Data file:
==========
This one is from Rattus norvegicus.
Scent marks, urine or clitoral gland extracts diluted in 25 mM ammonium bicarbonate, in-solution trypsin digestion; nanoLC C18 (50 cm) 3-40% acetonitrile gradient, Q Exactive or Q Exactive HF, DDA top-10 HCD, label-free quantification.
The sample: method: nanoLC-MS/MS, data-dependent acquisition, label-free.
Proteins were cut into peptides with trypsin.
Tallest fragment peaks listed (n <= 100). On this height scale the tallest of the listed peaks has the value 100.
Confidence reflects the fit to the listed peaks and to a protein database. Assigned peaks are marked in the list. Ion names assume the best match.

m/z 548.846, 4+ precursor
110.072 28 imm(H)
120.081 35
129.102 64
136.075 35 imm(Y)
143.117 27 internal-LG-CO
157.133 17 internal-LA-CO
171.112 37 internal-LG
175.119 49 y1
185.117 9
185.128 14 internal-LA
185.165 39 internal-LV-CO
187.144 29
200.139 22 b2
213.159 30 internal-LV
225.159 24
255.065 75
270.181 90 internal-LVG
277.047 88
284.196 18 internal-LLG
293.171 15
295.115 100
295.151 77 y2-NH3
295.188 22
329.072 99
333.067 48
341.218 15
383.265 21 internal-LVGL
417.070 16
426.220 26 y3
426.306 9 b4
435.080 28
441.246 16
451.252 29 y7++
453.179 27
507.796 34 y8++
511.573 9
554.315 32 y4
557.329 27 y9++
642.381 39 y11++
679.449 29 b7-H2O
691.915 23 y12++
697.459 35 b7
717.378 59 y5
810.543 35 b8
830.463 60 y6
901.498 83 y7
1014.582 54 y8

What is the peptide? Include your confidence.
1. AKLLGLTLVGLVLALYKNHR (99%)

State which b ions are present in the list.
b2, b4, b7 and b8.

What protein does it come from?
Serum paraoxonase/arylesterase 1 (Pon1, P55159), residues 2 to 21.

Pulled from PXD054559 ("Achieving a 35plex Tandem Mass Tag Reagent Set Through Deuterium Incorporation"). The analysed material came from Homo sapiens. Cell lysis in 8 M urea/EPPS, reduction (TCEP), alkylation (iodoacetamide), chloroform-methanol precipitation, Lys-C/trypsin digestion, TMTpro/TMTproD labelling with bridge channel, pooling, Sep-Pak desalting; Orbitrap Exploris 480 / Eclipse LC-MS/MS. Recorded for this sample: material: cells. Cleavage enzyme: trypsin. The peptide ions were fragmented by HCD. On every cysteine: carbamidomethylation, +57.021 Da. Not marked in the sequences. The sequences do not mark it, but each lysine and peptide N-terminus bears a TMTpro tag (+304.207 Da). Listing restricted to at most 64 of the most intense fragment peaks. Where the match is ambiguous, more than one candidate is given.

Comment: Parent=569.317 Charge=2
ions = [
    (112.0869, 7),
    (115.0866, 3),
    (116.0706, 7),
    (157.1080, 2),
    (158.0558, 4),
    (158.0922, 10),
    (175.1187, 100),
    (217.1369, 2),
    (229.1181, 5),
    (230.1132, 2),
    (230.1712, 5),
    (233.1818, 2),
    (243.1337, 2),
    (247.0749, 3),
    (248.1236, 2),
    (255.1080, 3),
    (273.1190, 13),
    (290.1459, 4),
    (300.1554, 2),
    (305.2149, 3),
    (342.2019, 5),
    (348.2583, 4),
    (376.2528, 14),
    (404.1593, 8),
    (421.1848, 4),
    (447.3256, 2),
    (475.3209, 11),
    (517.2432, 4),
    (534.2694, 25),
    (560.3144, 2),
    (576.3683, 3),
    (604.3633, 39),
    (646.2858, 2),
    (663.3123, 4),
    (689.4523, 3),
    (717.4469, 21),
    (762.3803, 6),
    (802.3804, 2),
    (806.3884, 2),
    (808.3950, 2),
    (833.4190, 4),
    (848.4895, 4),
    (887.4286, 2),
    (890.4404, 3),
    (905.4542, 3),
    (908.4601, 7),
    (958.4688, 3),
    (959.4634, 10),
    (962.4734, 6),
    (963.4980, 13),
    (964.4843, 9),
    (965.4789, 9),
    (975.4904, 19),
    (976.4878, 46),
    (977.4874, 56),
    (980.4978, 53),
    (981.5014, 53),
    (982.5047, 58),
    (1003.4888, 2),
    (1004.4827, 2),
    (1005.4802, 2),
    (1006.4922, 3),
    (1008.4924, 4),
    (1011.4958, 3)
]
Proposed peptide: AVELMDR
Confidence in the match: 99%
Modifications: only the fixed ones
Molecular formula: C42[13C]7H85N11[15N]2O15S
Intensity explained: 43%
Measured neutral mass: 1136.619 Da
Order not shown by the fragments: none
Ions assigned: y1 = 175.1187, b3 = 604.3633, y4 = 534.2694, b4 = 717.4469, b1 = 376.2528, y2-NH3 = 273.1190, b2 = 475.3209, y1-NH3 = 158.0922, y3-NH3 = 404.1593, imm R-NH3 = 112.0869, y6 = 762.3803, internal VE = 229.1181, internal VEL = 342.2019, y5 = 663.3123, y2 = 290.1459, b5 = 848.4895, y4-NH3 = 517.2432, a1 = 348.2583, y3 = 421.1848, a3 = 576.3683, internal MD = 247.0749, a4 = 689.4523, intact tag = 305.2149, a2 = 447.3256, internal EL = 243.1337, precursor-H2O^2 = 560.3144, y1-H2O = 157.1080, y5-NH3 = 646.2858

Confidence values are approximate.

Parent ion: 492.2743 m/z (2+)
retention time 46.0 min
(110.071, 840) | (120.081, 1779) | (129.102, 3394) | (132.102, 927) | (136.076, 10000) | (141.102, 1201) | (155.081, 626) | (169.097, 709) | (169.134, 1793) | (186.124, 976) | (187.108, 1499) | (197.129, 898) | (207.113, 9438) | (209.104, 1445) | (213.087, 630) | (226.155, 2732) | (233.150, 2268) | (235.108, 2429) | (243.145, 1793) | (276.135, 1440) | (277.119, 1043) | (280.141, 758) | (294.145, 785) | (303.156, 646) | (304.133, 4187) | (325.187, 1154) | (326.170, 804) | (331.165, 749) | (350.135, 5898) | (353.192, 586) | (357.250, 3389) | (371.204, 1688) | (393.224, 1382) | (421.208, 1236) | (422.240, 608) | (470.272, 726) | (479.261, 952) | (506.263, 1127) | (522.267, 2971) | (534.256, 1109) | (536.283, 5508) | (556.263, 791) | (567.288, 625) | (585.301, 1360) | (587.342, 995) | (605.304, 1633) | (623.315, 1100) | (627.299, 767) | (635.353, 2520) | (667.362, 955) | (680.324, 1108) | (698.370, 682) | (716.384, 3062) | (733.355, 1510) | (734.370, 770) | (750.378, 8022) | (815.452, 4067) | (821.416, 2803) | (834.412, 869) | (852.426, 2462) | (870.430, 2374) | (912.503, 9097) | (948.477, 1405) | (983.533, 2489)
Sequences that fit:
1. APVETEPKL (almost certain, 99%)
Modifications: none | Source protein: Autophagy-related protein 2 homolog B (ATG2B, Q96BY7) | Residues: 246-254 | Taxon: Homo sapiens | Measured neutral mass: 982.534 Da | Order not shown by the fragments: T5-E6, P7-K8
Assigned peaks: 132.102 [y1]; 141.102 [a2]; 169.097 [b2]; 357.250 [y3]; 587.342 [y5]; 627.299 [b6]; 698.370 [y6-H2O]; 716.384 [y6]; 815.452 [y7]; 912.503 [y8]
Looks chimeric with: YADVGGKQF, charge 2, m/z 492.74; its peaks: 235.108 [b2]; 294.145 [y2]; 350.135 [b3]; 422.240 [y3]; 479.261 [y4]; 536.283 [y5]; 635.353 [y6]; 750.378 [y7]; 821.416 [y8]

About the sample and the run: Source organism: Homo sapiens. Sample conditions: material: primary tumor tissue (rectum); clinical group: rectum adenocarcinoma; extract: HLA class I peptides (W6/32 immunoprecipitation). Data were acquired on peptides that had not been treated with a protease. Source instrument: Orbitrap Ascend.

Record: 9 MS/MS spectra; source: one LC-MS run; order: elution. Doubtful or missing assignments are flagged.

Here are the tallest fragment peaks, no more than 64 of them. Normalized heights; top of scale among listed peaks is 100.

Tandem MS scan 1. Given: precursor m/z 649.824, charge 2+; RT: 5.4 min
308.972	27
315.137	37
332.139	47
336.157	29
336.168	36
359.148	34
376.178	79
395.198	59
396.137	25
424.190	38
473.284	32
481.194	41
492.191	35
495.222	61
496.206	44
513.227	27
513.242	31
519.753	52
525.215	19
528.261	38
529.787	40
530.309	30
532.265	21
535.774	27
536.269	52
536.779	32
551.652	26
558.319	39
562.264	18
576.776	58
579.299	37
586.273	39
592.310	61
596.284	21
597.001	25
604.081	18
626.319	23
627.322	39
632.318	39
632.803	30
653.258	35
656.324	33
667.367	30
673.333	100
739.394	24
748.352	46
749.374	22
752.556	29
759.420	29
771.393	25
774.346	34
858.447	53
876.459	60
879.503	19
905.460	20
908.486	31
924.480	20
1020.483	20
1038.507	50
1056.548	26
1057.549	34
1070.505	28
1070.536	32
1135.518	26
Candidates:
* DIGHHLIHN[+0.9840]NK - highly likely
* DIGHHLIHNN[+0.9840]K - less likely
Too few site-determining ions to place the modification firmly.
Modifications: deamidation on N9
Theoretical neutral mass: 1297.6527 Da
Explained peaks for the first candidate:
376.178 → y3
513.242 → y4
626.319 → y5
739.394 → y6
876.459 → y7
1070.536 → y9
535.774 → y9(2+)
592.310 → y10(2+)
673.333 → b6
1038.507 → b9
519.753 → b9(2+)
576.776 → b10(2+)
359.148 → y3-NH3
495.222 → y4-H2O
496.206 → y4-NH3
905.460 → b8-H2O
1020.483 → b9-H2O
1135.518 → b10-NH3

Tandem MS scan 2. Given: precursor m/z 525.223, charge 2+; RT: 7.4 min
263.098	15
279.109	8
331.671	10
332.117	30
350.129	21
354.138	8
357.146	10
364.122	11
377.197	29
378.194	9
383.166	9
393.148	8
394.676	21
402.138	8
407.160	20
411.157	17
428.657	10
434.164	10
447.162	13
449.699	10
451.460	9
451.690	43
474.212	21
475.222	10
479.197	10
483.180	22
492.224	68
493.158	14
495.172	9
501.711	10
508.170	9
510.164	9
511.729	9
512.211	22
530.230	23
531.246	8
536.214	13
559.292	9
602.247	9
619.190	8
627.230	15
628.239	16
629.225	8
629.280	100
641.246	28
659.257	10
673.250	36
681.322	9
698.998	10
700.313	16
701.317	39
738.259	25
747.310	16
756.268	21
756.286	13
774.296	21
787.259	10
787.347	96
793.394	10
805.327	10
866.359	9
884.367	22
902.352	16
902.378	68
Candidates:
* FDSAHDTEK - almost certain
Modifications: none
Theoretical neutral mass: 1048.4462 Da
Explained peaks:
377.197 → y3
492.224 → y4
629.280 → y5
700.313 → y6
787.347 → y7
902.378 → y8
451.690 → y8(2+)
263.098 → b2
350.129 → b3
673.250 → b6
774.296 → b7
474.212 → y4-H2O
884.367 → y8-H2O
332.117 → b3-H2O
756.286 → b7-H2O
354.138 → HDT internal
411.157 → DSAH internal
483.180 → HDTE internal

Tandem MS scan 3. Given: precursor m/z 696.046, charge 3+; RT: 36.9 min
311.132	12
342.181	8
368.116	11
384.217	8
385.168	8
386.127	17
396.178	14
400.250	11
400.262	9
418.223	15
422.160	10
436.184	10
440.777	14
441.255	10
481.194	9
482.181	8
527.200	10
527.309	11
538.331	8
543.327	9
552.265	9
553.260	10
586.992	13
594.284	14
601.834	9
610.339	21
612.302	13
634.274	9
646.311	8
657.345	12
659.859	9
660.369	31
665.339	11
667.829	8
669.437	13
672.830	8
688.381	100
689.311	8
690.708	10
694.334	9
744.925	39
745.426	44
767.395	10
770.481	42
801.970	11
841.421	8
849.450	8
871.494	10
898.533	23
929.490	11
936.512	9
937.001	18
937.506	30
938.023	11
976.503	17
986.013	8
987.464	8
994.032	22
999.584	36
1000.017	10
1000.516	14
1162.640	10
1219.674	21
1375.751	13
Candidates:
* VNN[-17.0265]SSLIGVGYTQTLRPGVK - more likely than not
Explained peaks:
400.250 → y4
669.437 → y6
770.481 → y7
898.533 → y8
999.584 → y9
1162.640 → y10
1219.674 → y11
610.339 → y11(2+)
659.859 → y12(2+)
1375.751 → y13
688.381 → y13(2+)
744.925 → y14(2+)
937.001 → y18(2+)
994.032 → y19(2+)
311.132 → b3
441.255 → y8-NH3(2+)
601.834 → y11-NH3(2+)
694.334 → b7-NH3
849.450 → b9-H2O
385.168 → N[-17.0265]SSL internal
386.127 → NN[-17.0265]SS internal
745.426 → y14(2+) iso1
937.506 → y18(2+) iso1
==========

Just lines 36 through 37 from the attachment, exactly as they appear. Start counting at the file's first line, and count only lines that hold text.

426.220 26 y3
426.306 9 b4